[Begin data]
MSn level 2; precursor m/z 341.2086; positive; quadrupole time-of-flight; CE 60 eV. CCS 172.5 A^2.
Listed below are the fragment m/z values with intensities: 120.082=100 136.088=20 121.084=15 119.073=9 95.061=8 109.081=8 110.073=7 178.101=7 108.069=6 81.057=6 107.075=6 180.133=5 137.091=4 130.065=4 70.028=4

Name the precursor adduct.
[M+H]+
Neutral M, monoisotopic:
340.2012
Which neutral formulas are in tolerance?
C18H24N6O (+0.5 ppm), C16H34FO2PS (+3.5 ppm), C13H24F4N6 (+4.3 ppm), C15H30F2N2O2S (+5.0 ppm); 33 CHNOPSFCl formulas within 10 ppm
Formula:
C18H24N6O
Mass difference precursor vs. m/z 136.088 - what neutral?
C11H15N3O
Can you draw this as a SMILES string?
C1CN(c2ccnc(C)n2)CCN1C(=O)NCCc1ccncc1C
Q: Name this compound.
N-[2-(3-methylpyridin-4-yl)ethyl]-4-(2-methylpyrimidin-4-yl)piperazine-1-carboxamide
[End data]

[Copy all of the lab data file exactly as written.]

MSn level 2; precursor m/z 341.2086; positive; quadrupole time-of-flight; CE 60 eV. CCS 172.5 A^2.
Listed below are the fragment m/z values with intensities: 120.082=100 136.088=20 121.084=15 119.073=9 95.061=8 109.081=8 110.073=7 178.101=7 108.069=6 81.057=6 107.075=6 180.133=5 137.091=4 130.065=4 70.028=4

Name the precursor adduct.
[M+H]+
Neutral M, monoisotopic:
340.2012
Which neutral formulas are in tolerance?
C18H24N6O (+0.5 ppm), C16H34FO2PS (+3.5 ppm), C13H24F4N6 (+4.3 ppm), C15H30F2N2O2S (+5.0 ppm); 33 CHNOPSFCl formulas within 10 ppm
Formula:
C18H24N6O
Mass difference precursor vs. m/z 136.088 - what neutral?
C11H15N3O
Can you draw this as a SMILES string?
C1CN(c2ccnc(C)n2)CCN1C(=O)NCCc1ccncc1C
Q: Name this compound.
N-[2-(3-methylpyridin-4-yl)ethyl]-4-(2-methylpyrimidin-4-yl)piperazine-1-carboxamide